This change to the urban skyline could make a big dent in carbon emissions.
The first thing you notice when you walk into the office of Lever Architecture, in Portland, Oregon, is the smell: fresh, sweet, and vaguely Christmassy. That’s because Albina Yard, the year-old building that houses the office, was built out of fragrant Douglas fir. “It’s a space people immediately respond to on an emotional level,” says Thomas Robinson , Lever’s founder and the building’s architect.
Robinson is a pioneer in designing tall buildings that use wood, not concrete or steel, to bear their weight. Albina Yard is only four stories, but it’s the prelude to a more ambitious project: Framework , a 12-story mixed-use tower that will soon rise in Portland’s Pearl District. When it’s finished (likely in 2019), it will be the country’s tallest human-occupied all-wooden structure.
Although we’ve been building with trees since prehistoric times, they are having a moment, architecturally. Wooden structures similar to those in Portland have recently been built in Sweden, Finland, and the U.K., and a 24-story wooden building is under way in Vienna. Architects are even dreaming up wooden skyscrapers, such as a 35-story tower proposed for Paris  by Michael Green Architecture, a Canadian firm that designed an eight-story timber office building in British Columbia and a seven-story one in Minneapolis. (Although U.S. building codes generally bar wooden structures more than 85 feet tall, the federal government has recently promoted research into building with wood, hoping to revive the domestic timber industry.)
There are reasons we originally moved away from building tall with wood, of course, among them fires like the one that devastated Chicago in 1871. The new high-rises aren’t made of regular two-by-fours, however. Rather, they use a high-tech wood product known as mass timber.
Framework’s skeleton  will be made of glue-laminated timber—pieces of lumber bonded together into massive beams and columns—while the walls and floors will be made of cross-laminated-timber (CLT) panels, in which layers of wood are stacked in alternating directions. 
Robinson’s team put both components through rigorous fire testing. A joined beam, column, and CLT panel were placed in a furnace, then weighed down with 25,000 pounds, to see how strong they would be after exposure to fire and heat. Two hours later, they emerged charred, but structurally intact. Mass timber doesn’t ignite easily—it’s more like a log than kindling. And the outer char layer that mass timber develops when burned actually insulates the wood.
Another common fear about tall wooden buildings is that in an earthquake, they’d tumble like Jenga blocks. Robinson’s team designed Framework’s CLT panels to rock back and forth with seismic waves, and subjected the panels to extensive strength testing.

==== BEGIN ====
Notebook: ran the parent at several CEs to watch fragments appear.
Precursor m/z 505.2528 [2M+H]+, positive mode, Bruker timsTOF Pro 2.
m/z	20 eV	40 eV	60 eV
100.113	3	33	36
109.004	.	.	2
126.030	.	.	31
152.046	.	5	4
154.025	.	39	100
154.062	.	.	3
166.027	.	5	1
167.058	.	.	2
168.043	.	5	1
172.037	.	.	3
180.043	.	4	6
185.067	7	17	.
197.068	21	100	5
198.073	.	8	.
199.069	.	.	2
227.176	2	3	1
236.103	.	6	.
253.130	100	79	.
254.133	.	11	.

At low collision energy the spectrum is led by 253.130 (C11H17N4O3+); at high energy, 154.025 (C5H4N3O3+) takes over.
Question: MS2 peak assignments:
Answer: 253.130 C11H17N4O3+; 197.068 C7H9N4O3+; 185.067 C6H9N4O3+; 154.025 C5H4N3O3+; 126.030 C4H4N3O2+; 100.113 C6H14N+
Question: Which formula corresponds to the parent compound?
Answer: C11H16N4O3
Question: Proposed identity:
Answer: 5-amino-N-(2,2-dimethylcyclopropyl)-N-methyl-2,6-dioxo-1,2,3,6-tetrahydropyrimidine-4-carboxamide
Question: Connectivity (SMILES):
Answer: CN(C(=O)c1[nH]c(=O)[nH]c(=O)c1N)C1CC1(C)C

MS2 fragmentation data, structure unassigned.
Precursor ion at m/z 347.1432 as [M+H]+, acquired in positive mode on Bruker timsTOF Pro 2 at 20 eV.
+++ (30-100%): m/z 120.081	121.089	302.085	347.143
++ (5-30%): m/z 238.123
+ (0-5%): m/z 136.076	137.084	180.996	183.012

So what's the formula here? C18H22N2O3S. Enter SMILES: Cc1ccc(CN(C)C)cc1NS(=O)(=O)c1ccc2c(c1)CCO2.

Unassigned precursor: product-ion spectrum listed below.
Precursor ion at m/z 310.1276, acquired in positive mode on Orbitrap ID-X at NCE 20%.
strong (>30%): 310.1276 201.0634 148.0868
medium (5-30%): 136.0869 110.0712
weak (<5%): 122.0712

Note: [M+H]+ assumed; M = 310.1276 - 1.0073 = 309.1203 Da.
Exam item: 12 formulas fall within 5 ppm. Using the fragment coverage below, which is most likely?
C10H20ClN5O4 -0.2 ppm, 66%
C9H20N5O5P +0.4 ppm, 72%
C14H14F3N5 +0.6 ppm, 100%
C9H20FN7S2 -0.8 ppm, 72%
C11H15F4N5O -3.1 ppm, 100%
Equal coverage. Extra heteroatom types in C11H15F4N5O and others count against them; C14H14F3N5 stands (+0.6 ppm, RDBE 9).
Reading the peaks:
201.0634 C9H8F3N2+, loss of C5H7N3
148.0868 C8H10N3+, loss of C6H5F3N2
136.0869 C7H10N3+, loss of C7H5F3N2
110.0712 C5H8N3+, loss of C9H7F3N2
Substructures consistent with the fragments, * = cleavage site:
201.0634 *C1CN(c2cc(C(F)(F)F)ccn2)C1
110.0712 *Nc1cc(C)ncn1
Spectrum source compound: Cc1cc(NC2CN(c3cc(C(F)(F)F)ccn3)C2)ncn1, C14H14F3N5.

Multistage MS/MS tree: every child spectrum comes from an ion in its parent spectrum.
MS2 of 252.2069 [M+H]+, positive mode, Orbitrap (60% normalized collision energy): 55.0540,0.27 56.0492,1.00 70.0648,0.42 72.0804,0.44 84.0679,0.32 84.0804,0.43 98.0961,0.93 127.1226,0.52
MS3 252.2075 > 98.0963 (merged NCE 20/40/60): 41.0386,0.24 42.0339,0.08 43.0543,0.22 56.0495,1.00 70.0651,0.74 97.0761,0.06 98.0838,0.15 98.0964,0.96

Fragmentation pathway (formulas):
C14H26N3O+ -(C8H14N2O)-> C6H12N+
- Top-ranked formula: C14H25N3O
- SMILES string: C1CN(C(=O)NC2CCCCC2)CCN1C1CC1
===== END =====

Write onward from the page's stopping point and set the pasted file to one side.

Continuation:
Mass timber’s biggest advantage may be environmental. Buildings are by some estimates responsible for a third of global greenhouse-gas emissions. Much of a building’s carbon footprint results from its lifetime energy use, but another big part derives from its construction. The manufacture of concrete and steel accounts for an estimated 10 percent of greenhouse-gas emissions. Trees, however, are “carbon sinks”—they absorb and hold carbon until they decompose or are burned. According to a study in the Journal of Sustainable Forestry, substituting wood for other materials used in buildings and bridges could prevent 14 to 31 percent of global carbon emissions. (This assumes that forests regrow, and that wood is reused or disposed of responsibly at the end of a structure’s life.)
Building this way has local benefits, too. It speeds up construction, because many components are prefabricated—Albina Yard’s parts were assembled  in five weeks. It uses a resource that can be grown nearby, and it creates local jobs: Most of Framework’s mass timber will be sourced locally.
The Northwest has a long history of wooden buildings, stretching back to American Indian plank houses, and Robinson considers Framework a part of this tradition. He also sees parallels between wood’s revival and the farm-to-table movement. Thirty years ago, he says, we ate without much thought about how our food was grown. Now “people want to know where their food is coming from. And I think that interest is starting to happen in architecture.”
This post originally appeared on The Atlantic.